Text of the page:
"Why can't I go 'n do thet?"
The farmer made no reply. He went
on equipping the horse for a ride, but
he was thinking. After all, wouldn't a
boy have a better chance to get through
than a man? He had great confidence
in Jakey's abilities in this direction,
"Jakey," whispered Farmer Slack.
for they had been tested long before
near the beginning of the war. Then he
disliked to leave his daughter without
protection in a lawless territory.
"Jake," he asked at last, "do y
think y o'd do 't?"
"I kin put y' on th' road 't Manches
ter. Thar or before y' git tliar y'll
find Yankees. But yer powerful little
fo' siuh a job. " And the farmer looked
at his son undecidedly.
"Do y' think I'm a babby ter be rock
ed in a cradle?"
"No, Jakey. Yer a 'markable 11
chap. Thur's not 'nother boy o y .'
age livin I'd trust to carry this mess. .
I reokon I'll let y' try it "
Slack took Jakey up in his arms ai.d
sat him on the horse. Then he shorten
ed the stirrups till all the holes in the
straps were exhausted, when he out
new ones, making the length a proper
one for Jakey's little lega
"Now, Jake," said his father In a
tone that bespoke a desire to put resolu
tion into himself and the boy at the
same time, "tell th' Federal general
that a guerrilla kern to the house whar
we war sleepin and tole his wife thet
the southern men air gittin outen Tul
lyhomy. He kem from thar this after
noon. 'N, my boy, ez I often tole y'
afore, remember yer a Unioner 'n hain't
afraid o' nothin. Thar's th' road. "
"Tom, you git"
to be continued.
The American Book Trust
There is no more conspicuous feature ol
business, as now being conducted, than
the tendency to form trusts to the exclu
sion and destruction of competition. It
is impossible to turn in any direction
without encountering this octopus in
some one of its infinite forms. In another
part of The Inter Ocean today may be
found an exposure of one of the very
worst specimens of this devilfish to be
found in the country, the American book
trust. The particular field of operation
covered by these details is the state of
Virginia, but the trust itself is confined
to no state, and extends from Oregon to
Maine. Its proper name would be the
American School Book Trust, ior the pub
lications it deals in are the text books of
our public schools. The exposure is one
that deserves to be carefully examined
with a view to similar danger right here
The primary object and effect of such a
combine is to exact extortionate prices
for school books, levying toll upon the
pareuts of the children in public schools.
But extortion is not all of it, or even the
worst of it. A still greaterevil is the fact
that the tendency in a trust is to palm
off poor and antiquated publications for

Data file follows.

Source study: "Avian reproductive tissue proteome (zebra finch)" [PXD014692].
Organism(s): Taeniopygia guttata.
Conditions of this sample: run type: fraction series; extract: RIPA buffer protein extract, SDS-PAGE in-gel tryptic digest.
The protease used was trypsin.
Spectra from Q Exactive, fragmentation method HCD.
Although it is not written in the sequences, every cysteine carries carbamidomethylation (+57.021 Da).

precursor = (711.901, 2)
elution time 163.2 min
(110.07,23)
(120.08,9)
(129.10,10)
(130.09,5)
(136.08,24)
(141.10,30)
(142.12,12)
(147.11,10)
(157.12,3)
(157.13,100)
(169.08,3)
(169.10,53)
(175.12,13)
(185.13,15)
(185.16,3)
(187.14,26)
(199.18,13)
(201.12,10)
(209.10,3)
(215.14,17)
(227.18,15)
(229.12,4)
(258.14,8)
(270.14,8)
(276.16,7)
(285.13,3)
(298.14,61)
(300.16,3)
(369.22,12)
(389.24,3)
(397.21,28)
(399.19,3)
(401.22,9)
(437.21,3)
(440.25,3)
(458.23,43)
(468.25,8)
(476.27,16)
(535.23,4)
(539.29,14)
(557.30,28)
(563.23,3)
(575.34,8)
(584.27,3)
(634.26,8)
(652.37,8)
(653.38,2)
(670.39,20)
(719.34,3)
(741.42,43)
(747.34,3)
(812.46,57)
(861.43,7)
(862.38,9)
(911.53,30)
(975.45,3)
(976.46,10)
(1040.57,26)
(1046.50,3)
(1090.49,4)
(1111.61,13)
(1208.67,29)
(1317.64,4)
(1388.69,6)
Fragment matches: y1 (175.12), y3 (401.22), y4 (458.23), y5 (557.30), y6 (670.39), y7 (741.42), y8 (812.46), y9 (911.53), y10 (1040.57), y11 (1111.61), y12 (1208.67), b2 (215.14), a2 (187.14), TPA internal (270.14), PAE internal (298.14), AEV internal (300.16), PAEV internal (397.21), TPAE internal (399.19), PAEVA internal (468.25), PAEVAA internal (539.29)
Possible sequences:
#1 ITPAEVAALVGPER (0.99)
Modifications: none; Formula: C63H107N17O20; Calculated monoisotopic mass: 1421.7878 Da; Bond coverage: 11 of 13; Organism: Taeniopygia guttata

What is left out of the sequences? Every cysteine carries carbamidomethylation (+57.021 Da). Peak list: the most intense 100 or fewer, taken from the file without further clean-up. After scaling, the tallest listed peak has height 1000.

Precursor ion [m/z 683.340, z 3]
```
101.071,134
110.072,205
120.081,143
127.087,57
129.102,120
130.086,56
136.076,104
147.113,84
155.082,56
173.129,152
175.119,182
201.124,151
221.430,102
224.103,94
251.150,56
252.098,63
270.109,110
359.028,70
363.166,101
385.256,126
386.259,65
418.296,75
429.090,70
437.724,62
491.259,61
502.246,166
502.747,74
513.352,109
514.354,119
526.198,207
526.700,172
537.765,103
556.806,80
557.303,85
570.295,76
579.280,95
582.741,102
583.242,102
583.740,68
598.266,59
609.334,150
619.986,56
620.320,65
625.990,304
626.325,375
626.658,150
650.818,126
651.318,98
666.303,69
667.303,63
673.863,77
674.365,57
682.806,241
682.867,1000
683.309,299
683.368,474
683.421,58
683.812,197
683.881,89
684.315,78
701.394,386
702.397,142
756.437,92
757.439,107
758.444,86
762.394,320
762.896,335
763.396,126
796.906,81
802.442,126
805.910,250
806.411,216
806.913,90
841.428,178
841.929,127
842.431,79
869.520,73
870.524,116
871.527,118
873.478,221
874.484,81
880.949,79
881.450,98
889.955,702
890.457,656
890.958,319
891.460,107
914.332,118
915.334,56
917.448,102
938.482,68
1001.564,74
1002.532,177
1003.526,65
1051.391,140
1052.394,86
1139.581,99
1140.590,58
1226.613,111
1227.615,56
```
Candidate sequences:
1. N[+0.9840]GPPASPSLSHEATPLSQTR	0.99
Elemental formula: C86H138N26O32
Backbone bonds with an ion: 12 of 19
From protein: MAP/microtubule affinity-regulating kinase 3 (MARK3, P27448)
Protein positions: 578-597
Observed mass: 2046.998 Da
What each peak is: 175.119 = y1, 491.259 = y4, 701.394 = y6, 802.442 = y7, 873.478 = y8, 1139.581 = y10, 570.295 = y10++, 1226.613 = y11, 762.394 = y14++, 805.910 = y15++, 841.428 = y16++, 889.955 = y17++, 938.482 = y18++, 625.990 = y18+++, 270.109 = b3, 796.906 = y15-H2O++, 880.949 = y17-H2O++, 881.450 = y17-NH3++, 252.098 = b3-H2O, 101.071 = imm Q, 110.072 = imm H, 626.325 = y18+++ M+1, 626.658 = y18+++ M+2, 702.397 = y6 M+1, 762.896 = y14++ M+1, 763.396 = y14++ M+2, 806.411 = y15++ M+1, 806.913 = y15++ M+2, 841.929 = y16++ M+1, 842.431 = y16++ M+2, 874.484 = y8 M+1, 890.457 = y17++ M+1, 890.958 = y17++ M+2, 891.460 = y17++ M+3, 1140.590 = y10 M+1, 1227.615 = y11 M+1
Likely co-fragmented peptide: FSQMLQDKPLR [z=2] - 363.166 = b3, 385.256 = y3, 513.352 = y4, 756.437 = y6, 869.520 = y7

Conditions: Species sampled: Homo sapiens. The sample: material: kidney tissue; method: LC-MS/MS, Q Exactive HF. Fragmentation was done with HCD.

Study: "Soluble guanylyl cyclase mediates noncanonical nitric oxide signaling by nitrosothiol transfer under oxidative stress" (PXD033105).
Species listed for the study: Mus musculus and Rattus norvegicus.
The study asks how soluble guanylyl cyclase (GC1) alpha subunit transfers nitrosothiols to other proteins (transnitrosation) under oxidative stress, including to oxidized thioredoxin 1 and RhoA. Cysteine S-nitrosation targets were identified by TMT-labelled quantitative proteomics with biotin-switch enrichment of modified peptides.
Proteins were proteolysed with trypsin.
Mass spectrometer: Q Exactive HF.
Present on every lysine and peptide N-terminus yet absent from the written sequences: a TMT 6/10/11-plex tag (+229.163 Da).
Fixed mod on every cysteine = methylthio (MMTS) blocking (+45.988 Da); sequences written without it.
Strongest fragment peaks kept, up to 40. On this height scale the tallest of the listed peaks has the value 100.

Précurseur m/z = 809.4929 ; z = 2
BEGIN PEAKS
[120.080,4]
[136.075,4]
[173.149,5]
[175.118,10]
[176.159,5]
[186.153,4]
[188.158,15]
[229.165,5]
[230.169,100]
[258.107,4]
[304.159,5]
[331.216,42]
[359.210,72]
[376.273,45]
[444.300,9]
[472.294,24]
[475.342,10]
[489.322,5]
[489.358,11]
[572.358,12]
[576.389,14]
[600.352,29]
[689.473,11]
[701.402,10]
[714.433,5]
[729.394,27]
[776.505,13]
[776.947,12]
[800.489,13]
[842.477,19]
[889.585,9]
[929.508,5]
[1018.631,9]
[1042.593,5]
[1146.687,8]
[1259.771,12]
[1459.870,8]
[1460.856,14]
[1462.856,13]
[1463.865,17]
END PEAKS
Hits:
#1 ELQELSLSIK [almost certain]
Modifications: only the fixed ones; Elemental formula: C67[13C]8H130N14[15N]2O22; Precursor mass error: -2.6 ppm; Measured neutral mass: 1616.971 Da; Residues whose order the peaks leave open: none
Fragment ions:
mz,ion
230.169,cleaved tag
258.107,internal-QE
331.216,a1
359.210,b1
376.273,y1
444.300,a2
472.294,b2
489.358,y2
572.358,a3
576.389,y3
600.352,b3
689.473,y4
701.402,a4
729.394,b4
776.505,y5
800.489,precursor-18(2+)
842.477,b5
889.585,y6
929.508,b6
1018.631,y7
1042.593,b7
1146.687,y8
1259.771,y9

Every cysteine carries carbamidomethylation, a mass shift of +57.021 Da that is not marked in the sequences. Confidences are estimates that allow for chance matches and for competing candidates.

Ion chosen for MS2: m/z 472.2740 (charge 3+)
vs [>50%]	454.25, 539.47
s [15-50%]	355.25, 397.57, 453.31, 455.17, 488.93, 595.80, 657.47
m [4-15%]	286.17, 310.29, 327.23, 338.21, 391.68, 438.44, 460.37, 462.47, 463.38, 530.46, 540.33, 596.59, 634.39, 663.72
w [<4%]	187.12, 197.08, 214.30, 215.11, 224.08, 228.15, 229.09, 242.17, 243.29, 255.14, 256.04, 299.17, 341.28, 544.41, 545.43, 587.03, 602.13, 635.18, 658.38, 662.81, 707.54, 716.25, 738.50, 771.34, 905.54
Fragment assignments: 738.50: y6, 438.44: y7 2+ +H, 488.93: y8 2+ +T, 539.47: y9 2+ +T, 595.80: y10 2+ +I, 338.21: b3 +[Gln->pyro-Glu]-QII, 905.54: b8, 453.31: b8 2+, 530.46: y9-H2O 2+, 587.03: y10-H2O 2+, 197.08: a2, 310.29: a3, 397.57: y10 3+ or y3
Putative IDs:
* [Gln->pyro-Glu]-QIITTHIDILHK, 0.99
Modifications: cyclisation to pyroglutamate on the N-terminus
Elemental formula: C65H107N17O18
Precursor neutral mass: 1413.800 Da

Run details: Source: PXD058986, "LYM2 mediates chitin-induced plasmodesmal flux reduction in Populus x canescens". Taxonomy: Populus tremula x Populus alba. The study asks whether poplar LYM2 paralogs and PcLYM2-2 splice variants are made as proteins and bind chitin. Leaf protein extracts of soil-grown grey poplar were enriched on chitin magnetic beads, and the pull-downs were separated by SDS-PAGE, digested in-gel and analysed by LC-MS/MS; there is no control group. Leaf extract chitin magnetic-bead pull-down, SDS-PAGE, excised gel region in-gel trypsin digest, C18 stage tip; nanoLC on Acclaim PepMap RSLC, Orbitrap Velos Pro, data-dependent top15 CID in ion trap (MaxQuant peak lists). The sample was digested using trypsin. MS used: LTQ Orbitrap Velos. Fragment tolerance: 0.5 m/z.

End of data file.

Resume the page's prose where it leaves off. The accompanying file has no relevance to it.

text books which are far from up to date.
Between the two evils the trust is a speci
ally dungerous combine, which should be
effectually broken up. Inter Ocean.
Selections by K. Agnes C.
The rock of offence of this new faith
truth. The crucified Lord of this new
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The mystic key is the oneness of all. The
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He who knows how to lead well is sure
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Advanced thought is condemned only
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you devolves the responsibility of diffus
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There is no "I" in the Lord's Prayer,
it is all we; it is the brotherhood of man
and the fatherhood of God. Frances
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THE SAMS OK SAMxEWL
i wish i wuz ole parsun brown
ide larn that piiiK desk flat
til gud old duekmi jones woke up
an ast wbair he wuz al
ide rowse up sleepy kristyuns
dispel ther dreeins uv blis
in werlds tu kuin an boost thum on
tew maik a hevin uv this
tew long thayv bin adreemin
uv gois beyond the skys
an terned this werld kleen over 2
the father uv awl lies
plaig taik ther ole theology
ther dogmas and ther kreeds
religun aint no meer think so
but just plane onest deeds
the gud lord must be awful tired
uv awl them hiins an prares
an klimin goldun stares
i ofen think heed wash away
owr sins an gilty stanes
yes gladly swap salvashun for
an ownse er two uv branes
hees giv uz evry mortel thing
tew maik a heven on erth
but eech gud thing thets realize
must find in branes a berth
sew set yer wheels awhizzen round
an tel uz whufwuz ment
when moses an the profets 2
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yes set yer wits awerkin now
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then say thet moses ef ye kan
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then later on the law wuz giv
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my blindfold kristyun bruther
tbes laws ar just as nacherel
as eb an flo uv tide
ten times as old az david
an king solomun beside
fer discord meens most serten deth
while harmuuy iz life
an most things do obey the law
but men seems fond uv strife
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HEART DISEASE 30 YEARS I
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Mr. G. W. McKinsey, postmaster of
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Dr. Miles' Heart Cure is sold on a positive